Tip: Speak positive words about yourself outloud and notice your positive attributes regularly. Your young child will pick up on it!
Habit #5: Financial Wisdom
Financial wellness has a big impact on our stress levels. Money worries are among the topmost stressful components to our existence.
Children inherit our attitudes towards money. If you were brought up seeing money as a difficult thing to obtain, then the chances are you are likely to feel as though you don’t deserve money as an adult. You can show your children that money is available to them. When old enough, trusting your little one with a bit of money can help them learn healthy habits. Children love this feeling of autonomy. The important thing is to teach them that money is a powerful tool that they can use to achieve things.
Tip: Get a little piggy bank and show your child how to save money from gifts and things they receive. If you are at a distance you can have a similar piggy bank to show them how you do it at home.
Habit #6: Healthy Connections
Cultivating good relationships with others is an important aspect of life. Children develop relationships from a young age. Through this we can teach them to recognize the good qualities of a relationship. Open communication, respect, boundaries, and empathy. Helping your little one express their emotions within a relationship builds good communication skills. Allowing them to acknowledge their feelings and share them with others. When your child has a negative interaction, such as bullying or being disrespected, as a parent you can talk about the value of boundaries and self-worth.
Tip: When a young child (even if they are speaking age) reacts strongly, become an investigator. Before punishing a child for their reaction, try to understand why they behaved as they did. Ask them questions about it – “Did you want to do X instead?” or “Did Y upset you”? Then teach them how to take deep breaths to regulate their feelings
Habit #7: Sleeping
Sleep is one of the most important healthy habits to develop. Oftentimes families might put off bedtime with the hope that the young child will wake up later the next day. Or naptime is skipped for the same reason. However, this can create sleep deprivation in the young child which leads to mood shifts, irritability, depression and stress. Young children need 12-14 hours of sleep daily to grow healthy and emotionally stable.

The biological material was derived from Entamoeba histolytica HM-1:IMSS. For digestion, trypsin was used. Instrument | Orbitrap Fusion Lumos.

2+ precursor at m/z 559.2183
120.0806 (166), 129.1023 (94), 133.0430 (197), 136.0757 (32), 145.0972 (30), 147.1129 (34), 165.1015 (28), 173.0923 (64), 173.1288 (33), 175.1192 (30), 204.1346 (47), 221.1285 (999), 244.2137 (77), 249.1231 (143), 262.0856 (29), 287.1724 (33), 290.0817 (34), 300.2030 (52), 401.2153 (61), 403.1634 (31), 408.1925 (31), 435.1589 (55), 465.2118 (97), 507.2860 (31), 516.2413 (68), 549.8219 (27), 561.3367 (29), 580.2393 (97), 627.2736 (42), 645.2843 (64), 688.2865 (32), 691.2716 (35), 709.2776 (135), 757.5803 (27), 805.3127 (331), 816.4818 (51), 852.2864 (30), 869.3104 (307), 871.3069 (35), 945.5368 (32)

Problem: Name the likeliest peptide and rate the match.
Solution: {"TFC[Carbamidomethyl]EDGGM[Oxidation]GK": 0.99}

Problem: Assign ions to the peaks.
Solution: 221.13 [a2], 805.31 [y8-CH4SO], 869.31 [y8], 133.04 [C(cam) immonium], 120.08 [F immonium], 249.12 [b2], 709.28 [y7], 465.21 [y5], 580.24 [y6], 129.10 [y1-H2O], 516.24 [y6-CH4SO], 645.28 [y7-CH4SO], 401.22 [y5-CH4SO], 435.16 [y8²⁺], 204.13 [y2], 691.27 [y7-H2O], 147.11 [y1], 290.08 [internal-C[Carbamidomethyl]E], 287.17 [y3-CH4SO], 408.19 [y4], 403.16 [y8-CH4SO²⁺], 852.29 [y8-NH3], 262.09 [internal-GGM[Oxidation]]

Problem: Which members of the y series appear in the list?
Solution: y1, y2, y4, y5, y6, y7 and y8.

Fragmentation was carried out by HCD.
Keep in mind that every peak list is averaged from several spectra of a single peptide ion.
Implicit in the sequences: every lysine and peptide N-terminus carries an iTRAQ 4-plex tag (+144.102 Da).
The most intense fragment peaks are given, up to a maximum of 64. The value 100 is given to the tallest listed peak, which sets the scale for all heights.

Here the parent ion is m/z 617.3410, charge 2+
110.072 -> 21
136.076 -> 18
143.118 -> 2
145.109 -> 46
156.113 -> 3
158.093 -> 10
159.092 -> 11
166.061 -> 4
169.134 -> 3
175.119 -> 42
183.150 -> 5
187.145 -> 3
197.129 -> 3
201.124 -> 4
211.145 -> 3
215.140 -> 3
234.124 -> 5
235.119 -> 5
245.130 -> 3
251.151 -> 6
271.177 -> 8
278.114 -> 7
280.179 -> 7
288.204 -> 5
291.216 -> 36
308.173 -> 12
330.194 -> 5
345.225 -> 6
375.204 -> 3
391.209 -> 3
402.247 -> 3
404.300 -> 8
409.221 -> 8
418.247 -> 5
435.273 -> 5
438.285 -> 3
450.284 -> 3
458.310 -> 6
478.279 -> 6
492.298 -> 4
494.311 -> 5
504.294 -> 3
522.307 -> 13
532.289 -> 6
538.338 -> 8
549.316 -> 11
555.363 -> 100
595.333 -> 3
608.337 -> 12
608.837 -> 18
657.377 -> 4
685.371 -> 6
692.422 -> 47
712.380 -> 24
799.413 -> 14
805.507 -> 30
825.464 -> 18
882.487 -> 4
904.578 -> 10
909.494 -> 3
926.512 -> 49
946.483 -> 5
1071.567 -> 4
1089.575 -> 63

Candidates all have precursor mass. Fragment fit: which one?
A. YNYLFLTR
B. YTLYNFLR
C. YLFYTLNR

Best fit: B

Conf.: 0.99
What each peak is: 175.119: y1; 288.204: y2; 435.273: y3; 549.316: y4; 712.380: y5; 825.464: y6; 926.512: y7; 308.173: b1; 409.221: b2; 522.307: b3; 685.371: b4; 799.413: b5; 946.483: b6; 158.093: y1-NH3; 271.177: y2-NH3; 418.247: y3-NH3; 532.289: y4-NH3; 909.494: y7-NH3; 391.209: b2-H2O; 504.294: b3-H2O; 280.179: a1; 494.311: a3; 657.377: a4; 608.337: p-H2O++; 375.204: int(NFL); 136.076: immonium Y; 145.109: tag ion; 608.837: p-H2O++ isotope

Tip: Give your child the gift of emotional stability and develop healthy bedtime and night time routines. Try 2-3 things to prepare your child for sleeping. Reading or having your child’s favorite toy or object, playing a soothing song, singing softly or telling a story can all be part of your bedtime routine.
Habit #8: Caring for our world
Teaching your little one about the world is a life-long pursuit. This can begin from an early age by demonstrating how and why we need to take care of our planet. Teaching the importance of recycling and keeping trash away from nature. This shows that we all must share the planet, even the birds and the fish and plants.
Tip: You can involve your little one by allowing them to place recyclable items in the right bins.
Got any more tips that you would like to share? Let us know below.
About the Author
Alyea Sandovar PhD (looking after Product, Content, Gamification and organizational design) is an expert in gamification and video games research (10 years), has a background in early developmental psychology and organizational design.
Alyea is an aunt of three children in the US and having lived as an expat and digital nomad across 3 different continents she knows the pain of being away from family.